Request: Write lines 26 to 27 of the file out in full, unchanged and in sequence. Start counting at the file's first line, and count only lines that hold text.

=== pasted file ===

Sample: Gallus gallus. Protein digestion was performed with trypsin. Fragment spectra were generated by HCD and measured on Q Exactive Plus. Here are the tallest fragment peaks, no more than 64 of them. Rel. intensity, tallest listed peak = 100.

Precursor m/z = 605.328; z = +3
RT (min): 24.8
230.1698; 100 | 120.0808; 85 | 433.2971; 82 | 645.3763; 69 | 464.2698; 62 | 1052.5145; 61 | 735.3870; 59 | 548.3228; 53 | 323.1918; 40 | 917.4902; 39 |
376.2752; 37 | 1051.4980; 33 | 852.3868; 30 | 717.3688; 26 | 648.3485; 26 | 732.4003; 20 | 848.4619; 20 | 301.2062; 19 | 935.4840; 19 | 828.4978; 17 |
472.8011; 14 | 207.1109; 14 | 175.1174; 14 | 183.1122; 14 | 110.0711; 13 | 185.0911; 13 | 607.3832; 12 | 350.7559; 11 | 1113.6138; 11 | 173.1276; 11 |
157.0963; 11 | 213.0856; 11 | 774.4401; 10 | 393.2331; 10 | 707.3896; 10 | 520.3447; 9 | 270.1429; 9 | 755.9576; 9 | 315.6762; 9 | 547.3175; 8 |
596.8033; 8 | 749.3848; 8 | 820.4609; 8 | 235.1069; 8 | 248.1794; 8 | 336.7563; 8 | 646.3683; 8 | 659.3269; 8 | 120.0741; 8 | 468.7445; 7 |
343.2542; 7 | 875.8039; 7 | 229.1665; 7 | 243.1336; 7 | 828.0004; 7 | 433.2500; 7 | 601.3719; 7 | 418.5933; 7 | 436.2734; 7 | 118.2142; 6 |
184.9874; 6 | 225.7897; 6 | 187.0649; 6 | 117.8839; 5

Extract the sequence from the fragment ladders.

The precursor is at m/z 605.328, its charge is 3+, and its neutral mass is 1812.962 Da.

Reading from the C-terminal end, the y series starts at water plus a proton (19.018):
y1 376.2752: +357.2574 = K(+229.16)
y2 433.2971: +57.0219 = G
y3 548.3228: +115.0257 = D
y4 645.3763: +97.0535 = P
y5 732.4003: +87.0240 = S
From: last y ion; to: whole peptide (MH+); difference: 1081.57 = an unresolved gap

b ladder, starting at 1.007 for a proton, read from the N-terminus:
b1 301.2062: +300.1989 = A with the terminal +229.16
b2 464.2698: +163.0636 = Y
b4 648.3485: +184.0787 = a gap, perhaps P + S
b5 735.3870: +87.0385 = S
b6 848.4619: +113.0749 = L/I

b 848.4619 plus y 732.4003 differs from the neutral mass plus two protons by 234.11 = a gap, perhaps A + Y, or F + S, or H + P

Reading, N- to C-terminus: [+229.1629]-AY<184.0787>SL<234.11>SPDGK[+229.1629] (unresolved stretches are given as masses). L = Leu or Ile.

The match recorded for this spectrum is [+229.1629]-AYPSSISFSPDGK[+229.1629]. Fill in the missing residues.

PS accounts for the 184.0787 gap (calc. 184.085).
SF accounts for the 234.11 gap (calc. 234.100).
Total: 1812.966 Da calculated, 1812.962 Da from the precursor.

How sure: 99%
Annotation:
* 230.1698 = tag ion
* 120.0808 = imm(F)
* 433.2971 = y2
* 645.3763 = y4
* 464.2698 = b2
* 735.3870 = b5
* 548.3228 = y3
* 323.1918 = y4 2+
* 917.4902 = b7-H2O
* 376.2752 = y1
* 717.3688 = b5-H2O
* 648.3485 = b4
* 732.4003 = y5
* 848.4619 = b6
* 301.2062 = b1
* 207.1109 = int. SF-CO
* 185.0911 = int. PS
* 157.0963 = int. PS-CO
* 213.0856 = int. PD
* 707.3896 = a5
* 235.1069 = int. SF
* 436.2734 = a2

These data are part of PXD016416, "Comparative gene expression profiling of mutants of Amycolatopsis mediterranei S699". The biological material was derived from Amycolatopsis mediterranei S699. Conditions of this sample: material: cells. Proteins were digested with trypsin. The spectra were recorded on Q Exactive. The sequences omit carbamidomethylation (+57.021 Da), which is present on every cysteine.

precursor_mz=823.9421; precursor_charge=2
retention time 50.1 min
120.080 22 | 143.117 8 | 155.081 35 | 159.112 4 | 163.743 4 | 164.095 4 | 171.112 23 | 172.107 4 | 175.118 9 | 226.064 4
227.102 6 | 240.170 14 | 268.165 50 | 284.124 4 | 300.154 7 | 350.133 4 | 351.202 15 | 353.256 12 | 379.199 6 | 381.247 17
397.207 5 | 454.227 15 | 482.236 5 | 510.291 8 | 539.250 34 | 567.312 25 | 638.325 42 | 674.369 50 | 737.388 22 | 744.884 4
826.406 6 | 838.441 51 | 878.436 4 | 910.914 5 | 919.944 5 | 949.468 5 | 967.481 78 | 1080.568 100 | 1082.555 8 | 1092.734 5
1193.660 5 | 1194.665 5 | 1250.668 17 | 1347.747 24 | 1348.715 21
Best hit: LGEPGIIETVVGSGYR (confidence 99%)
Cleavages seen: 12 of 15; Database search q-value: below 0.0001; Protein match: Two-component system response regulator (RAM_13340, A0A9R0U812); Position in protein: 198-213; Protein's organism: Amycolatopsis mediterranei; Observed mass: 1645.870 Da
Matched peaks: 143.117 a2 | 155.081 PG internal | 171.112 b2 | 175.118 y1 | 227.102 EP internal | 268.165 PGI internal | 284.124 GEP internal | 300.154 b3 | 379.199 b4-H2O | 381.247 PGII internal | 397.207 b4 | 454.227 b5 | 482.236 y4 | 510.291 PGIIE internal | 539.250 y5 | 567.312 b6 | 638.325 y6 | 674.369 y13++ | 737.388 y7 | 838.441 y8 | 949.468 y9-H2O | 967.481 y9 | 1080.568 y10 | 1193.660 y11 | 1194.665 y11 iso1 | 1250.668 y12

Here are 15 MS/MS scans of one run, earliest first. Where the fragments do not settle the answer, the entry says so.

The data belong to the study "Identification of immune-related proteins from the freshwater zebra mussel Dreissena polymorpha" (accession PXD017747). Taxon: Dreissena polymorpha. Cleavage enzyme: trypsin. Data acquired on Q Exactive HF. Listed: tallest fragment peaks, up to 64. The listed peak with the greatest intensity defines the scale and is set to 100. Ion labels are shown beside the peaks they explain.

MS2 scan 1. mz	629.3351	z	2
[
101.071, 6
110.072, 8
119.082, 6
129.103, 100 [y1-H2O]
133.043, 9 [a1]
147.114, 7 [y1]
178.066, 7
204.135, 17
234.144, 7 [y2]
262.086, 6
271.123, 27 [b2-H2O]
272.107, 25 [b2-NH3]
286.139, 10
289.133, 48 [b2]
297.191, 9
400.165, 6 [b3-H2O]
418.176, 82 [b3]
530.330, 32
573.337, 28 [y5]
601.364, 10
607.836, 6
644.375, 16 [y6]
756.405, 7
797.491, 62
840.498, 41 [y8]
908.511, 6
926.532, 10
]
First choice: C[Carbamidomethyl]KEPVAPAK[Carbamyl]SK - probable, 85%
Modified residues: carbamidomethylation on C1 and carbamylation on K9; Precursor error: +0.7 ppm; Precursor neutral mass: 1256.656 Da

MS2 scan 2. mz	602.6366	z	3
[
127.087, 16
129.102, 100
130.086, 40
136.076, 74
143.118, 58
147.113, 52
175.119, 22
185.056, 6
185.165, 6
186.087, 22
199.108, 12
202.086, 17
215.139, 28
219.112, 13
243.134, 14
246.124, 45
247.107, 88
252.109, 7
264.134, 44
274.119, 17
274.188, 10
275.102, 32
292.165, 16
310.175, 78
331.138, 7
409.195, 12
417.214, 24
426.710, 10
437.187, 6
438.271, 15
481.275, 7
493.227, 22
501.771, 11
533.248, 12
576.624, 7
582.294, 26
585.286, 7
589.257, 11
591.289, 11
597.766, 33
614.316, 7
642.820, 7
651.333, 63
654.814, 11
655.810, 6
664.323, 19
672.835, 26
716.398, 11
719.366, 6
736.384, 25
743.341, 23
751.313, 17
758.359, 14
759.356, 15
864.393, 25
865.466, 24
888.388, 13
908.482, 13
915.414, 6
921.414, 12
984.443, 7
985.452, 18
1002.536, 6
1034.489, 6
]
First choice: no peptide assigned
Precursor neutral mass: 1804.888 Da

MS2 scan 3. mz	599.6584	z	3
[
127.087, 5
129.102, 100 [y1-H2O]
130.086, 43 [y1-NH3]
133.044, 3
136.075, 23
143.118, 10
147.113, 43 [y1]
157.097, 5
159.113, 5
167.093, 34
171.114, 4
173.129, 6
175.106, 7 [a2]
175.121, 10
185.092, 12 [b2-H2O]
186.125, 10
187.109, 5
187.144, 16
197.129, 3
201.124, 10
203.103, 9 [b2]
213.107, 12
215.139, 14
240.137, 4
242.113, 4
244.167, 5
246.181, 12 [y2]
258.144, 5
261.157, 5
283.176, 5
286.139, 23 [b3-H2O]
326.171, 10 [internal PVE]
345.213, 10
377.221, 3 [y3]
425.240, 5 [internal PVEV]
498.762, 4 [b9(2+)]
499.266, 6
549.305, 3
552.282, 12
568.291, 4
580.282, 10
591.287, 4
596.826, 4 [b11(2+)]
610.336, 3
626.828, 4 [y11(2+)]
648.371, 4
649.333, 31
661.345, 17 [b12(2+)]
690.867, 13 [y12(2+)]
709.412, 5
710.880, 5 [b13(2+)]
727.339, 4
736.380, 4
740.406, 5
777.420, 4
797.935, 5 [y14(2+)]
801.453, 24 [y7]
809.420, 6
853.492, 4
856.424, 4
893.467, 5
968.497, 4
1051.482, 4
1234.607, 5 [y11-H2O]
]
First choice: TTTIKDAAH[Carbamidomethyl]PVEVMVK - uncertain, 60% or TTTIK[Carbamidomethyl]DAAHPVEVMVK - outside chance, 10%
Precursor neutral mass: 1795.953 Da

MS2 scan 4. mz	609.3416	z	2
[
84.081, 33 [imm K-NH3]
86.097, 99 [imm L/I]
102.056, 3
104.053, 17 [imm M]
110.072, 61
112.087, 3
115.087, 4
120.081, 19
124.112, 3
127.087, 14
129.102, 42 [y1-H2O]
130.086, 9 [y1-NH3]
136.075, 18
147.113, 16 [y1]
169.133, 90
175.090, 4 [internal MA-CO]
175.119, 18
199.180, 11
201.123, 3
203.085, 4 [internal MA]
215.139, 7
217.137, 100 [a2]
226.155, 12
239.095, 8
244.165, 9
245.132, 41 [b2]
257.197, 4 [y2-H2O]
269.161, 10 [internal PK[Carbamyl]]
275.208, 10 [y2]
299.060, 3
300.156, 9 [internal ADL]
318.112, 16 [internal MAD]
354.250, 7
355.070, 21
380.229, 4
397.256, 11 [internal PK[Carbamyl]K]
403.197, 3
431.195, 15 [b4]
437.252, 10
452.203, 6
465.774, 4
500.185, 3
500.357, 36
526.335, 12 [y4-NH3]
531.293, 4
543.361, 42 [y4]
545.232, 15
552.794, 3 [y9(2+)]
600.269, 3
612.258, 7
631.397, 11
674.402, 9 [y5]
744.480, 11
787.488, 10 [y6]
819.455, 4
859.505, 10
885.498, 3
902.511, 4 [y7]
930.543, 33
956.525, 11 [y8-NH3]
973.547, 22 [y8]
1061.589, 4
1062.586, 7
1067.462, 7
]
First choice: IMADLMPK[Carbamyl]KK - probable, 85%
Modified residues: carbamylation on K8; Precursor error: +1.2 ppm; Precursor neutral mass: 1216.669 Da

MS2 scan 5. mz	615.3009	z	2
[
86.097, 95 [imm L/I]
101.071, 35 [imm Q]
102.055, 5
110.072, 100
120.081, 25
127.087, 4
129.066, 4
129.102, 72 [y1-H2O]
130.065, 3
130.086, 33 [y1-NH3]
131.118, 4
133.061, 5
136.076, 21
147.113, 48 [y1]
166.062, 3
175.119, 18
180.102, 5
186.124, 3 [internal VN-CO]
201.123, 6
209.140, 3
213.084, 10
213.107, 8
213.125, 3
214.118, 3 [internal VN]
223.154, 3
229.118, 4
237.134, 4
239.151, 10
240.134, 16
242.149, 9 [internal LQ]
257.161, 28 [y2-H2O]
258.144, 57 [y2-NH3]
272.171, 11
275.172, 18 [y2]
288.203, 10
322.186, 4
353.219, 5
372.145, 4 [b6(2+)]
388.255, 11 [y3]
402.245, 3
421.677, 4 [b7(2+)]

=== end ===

b 848.4619 plus y 732.4003 differs from the neutral mass plus two protons by 234.11 = a gap, perhaps A + Y, or F + S, or H + P

Reading, N- to C-terminus: [+229.1629]-AY<184.0787>SL<234.11>SPDGK[+229.1629] (unresolved stretches are given as masses). L = Leu or Ile.